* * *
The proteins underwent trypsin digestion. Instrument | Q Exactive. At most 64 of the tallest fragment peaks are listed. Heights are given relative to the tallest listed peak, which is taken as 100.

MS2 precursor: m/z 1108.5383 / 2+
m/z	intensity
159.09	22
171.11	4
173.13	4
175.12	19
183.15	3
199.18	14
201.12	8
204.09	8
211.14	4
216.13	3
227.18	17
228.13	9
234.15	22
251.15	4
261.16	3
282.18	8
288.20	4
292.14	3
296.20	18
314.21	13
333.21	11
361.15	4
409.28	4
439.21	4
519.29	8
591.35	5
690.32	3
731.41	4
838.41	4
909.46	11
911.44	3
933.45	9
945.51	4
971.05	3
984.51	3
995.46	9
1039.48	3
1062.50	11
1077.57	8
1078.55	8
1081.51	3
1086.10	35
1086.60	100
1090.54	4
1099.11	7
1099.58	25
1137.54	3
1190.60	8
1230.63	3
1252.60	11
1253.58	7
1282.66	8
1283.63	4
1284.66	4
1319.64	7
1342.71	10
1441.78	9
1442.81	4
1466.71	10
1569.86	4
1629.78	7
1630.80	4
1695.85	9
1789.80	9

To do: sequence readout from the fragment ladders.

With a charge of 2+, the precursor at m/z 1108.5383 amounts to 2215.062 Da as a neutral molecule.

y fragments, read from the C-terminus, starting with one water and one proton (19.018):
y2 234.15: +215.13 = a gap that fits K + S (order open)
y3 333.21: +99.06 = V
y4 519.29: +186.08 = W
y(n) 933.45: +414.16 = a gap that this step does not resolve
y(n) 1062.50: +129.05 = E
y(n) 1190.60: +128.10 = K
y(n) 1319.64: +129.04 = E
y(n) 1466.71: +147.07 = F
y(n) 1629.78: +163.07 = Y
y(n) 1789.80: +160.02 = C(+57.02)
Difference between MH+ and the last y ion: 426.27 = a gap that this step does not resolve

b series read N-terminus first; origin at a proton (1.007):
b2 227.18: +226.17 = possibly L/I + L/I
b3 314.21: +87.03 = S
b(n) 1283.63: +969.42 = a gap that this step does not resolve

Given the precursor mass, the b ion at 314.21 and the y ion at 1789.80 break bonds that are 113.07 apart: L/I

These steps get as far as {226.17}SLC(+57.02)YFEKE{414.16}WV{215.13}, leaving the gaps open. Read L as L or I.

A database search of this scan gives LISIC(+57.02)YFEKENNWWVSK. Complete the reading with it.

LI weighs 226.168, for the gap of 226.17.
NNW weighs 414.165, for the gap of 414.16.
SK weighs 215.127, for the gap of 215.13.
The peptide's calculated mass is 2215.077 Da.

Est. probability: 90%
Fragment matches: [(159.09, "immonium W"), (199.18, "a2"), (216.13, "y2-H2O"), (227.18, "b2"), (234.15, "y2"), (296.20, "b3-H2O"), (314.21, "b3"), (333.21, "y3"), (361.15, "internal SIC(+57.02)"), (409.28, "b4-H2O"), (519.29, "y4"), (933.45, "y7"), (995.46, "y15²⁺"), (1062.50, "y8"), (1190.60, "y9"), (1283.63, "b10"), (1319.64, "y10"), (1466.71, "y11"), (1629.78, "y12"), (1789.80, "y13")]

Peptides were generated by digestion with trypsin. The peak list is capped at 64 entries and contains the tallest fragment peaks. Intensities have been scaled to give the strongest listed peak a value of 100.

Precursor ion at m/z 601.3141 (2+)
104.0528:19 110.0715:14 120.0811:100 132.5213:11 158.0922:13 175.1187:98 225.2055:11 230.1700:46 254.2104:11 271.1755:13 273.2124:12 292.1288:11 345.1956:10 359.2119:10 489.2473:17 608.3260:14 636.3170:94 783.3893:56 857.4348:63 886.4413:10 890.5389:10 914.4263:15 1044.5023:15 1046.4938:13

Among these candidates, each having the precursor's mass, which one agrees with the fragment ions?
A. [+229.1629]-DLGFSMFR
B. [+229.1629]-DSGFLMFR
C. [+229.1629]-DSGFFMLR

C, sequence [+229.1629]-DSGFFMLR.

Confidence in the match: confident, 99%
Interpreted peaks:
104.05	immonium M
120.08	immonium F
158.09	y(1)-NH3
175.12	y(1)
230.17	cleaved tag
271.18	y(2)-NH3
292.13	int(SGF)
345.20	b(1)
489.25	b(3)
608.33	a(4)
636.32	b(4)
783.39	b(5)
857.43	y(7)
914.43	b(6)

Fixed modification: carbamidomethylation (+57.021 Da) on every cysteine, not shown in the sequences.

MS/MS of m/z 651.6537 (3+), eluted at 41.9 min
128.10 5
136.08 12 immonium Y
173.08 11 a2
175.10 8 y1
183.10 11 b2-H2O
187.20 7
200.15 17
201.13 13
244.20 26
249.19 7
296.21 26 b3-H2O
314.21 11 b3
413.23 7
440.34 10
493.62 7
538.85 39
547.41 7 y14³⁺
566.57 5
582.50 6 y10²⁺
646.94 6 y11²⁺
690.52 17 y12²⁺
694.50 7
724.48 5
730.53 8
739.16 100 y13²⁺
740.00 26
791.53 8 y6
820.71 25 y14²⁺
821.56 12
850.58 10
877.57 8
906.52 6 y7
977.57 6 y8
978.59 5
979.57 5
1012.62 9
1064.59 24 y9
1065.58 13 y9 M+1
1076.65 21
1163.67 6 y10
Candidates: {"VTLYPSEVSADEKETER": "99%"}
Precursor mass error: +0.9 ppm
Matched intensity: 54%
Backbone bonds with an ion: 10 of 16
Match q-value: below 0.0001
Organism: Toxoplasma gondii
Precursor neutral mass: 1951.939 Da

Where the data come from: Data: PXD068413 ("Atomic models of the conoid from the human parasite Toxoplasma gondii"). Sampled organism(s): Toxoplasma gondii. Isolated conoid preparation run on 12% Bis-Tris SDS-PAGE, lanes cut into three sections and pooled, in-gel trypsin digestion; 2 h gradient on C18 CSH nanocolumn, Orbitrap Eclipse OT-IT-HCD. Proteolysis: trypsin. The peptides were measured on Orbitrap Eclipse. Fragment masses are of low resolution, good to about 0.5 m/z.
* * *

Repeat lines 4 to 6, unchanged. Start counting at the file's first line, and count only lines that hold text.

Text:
159.09	22
171.11	4
173.13	4